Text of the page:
Amar’e Stoudemire Jumps Into Fashion

The New York Knicks star is collaborating with Rachel Roy on her secondary line, Rachel Rachel Roy, for fall.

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Amar’e Stoudemire and Rachel Roy

Thomas Iannaccone

Sketches from the Rachel Rachel Roy collection with Amar’e Stoudemire.

Sketches from the Rachel Rachel Roy collection with Amar’e Stoudemire.

Courtesy Photo

Stoudemire at his day job.

Stoudemire at his day job.

Jesse D. Garrabrant/NBAE via Getty Images

NEW YORK — Amar’e Stoudemire is running about 20 minutes late for a design meeting with Rachel Roy. The New York Knicks star is stuck at ESPN, looking to wrap up an interview before he puts on his other creative hat — that of design collaborator with Roy and her secondary Rachel Rachel Roy line for fall.

This story first appeared in the April 13, 2011 issue of WWD.  Subscribe Today.

When Stoudemire finally walks through the glass doors of Roy’s Broadway offices, he looks dapper in his slim-fit attire. Few things would give away his basketball superstar status were it not for his 6-foot, 10-inch frame. Shortly after his arrival, that becomes a major focus when a couple of female executives of The Jones Group, which owns a 50 percent stake in Rachel Roy IP Co. and oversees the secondary line, angle to be photographed with Stoudemire, demonstratively kicking off their high heels to make a point of his height — or perhaps the lack of theirs — for the photo.

Thankfully for Roy, height isn’t an issue. In heels, the designer easily complements Stoudemire, and in the course of the meeting and photo shoot, it becomes clear the two have a natural chemistry. Stoudemire met the designer at the Four Seasons hotel in November at a brief meeting to discuss a potential collaboration, and, according to both, they hit it off from the get-go.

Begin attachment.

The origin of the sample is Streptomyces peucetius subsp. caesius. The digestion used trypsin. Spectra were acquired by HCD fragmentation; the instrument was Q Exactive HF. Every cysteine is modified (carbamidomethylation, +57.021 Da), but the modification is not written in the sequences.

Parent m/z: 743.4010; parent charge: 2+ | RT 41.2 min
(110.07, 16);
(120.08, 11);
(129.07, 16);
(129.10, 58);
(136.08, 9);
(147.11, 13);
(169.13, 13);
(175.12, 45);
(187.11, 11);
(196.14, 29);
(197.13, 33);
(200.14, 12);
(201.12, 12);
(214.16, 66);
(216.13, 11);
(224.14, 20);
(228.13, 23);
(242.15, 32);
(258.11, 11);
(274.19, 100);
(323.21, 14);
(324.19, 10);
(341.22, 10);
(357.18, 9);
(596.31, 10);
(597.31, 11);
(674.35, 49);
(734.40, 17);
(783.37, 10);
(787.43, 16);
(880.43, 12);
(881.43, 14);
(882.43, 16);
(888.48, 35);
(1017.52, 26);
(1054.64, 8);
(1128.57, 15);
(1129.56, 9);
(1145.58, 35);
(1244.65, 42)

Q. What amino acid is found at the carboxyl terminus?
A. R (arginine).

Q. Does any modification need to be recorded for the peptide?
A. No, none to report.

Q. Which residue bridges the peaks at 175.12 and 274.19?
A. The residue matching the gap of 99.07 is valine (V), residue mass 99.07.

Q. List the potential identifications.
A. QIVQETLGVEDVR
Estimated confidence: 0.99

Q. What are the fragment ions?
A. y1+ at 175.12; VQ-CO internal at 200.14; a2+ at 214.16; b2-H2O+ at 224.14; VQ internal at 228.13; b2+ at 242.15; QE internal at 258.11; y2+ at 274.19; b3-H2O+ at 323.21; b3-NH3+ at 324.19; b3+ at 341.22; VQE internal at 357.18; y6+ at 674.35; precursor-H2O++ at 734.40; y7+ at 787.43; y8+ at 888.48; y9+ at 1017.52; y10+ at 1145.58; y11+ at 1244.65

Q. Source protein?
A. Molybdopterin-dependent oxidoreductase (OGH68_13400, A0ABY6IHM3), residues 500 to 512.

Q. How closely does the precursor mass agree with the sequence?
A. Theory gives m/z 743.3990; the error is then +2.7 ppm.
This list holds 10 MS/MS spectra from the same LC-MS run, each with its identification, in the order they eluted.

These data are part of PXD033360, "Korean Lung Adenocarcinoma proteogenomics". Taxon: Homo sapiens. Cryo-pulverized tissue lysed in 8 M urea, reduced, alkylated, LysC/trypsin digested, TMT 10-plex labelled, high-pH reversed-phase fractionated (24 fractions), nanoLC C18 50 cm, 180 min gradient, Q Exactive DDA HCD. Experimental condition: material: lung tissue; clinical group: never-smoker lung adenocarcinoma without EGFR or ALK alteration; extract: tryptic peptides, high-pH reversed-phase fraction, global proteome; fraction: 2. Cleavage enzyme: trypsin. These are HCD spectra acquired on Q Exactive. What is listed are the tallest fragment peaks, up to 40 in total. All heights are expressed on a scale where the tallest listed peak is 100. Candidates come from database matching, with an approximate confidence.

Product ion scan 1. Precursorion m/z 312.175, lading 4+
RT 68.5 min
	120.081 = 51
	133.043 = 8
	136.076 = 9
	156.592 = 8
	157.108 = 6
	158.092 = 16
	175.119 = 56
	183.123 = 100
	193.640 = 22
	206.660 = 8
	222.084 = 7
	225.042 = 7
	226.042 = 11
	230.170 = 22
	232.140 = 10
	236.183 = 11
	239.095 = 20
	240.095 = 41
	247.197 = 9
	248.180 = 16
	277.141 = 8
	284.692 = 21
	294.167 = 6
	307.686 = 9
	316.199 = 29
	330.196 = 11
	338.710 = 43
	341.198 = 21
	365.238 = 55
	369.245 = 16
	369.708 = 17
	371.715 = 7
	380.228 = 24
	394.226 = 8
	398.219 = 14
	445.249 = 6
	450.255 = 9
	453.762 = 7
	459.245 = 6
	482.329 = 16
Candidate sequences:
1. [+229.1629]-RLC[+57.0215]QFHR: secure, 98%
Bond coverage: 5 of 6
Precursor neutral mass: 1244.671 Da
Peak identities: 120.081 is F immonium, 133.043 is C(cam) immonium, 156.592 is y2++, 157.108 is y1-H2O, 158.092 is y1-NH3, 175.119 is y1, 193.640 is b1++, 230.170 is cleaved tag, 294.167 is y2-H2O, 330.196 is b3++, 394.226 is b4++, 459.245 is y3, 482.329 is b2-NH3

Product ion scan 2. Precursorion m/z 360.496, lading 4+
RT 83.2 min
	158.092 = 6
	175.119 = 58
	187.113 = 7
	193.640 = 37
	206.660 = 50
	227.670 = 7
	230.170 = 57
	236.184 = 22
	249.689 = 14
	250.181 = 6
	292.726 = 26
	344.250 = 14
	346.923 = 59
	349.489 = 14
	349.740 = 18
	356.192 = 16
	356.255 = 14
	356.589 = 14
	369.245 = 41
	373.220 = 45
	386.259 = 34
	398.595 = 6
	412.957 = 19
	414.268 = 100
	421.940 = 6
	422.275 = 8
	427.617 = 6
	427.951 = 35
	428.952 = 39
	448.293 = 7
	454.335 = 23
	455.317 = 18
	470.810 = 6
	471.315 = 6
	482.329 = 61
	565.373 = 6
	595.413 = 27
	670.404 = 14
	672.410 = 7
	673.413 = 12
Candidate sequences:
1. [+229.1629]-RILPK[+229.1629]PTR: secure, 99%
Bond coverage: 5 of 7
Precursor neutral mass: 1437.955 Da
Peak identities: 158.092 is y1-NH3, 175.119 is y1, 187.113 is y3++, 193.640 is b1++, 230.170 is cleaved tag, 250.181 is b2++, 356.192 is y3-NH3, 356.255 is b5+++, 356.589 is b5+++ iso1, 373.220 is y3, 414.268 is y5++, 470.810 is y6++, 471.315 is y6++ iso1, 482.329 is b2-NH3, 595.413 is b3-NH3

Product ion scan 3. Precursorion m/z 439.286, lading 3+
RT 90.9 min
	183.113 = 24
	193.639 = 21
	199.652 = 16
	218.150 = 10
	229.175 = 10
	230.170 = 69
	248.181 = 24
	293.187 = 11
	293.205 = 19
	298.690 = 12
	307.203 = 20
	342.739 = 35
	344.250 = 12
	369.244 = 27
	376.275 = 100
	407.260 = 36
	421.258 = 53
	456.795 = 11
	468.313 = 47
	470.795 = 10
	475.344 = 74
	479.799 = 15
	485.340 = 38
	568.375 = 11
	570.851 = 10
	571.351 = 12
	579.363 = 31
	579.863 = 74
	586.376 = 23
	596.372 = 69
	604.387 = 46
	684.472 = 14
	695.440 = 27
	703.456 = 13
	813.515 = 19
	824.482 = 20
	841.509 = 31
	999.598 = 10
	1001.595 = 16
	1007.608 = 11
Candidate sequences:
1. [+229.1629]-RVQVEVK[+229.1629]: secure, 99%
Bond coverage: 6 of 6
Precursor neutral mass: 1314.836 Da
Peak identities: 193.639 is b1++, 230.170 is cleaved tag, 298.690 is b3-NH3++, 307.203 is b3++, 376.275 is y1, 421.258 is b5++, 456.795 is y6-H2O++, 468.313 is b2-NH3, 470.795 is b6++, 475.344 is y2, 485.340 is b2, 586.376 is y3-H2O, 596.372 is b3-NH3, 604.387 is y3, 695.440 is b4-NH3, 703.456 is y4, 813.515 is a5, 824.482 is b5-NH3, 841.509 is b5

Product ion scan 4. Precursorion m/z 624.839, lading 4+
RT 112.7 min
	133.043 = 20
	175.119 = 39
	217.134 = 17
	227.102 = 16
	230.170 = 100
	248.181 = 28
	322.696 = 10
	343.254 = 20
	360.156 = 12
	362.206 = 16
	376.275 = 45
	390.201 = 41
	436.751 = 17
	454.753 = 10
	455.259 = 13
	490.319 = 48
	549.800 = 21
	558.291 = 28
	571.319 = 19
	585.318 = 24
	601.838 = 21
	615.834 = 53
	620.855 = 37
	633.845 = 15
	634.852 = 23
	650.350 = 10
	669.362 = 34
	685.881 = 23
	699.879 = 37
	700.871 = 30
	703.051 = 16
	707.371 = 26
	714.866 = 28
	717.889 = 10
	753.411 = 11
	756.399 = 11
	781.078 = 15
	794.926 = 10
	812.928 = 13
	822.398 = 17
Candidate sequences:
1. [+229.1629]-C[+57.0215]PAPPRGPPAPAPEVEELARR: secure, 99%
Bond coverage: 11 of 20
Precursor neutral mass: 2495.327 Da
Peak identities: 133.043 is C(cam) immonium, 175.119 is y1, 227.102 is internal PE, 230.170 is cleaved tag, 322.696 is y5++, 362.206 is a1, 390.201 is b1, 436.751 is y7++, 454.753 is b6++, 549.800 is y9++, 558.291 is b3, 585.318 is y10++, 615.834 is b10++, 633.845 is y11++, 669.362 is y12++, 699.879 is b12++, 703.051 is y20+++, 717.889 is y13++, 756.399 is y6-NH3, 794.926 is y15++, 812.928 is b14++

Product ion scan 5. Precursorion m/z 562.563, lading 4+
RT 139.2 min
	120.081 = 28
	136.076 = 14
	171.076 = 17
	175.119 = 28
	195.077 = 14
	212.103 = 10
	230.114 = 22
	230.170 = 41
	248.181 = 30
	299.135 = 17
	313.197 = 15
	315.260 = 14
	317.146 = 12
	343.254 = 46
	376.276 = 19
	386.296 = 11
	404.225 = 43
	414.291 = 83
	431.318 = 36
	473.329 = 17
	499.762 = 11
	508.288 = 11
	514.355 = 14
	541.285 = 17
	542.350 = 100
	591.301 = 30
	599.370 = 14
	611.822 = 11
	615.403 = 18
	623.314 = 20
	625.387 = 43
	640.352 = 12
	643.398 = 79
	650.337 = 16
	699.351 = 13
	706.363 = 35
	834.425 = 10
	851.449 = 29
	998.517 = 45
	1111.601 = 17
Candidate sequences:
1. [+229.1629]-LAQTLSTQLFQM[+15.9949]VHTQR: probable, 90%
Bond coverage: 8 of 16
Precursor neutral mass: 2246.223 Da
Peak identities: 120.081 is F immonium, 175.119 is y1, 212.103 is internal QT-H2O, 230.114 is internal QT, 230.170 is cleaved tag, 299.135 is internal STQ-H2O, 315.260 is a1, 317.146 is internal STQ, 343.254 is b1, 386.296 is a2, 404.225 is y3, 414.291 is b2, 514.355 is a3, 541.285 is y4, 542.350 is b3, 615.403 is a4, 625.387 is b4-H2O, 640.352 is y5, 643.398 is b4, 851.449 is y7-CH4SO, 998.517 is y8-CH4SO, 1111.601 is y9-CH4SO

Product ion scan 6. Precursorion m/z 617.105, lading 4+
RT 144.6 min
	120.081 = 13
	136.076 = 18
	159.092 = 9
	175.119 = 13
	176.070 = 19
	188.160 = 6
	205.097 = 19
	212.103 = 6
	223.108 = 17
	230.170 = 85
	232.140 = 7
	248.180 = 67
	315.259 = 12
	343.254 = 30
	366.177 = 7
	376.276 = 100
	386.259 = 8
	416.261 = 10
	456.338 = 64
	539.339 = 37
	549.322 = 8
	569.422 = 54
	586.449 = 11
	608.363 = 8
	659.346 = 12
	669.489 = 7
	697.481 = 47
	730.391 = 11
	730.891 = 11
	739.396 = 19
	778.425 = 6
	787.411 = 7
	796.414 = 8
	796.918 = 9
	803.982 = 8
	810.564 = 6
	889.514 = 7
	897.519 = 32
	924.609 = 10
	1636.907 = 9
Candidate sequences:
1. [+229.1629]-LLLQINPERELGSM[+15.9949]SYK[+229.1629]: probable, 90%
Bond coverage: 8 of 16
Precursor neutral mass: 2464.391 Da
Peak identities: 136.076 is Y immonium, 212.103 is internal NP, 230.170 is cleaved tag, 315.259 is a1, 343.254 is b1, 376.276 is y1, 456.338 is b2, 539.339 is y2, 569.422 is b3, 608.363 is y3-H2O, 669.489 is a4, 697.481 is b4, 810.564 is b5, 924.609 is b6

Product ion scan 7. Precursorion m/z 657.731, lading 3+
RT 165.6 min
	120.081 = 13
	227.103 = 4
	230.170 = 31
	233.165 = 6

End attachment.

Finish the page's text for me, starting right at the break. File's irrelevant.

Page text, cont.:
“We met, and we talked about starting something together,” Stoudemire recalled. “I knew about her but never met her before. I figured that teaming up with her would be the ideal thing for me to do, because she is so great at what she does. I honestly didn’t know what to expect, and when I finally met her and we talked about some fashion opportunities together, I could see she was very passionate about her work.”

Roy struck a similar note about her design counterpart. “To be honest, I was very unfamiliar with him,” she admitted. “Basketball is a field I knew nothing about. I had not been to basketball games probably since I was in college, but once I watched him play, I was completely and utterly impressed with his work ethic, by how much he encourages his teammates, and how much of a team player he is. After those initial meetings, we both decided we had a similar point of view and wanted to work together.”

Stoudemire’s fashion profile is clearly on the rise — especially since he joined the New York Knicks after eight years with the Phoenix Suns. In addition to sitting in the front row at Tommy Hilfiger the last two seasons, Stoudemire was invited by Anna Wintour to the Fashion’s Night Out runway show in September, and he just appeared in Vogue’s April issue.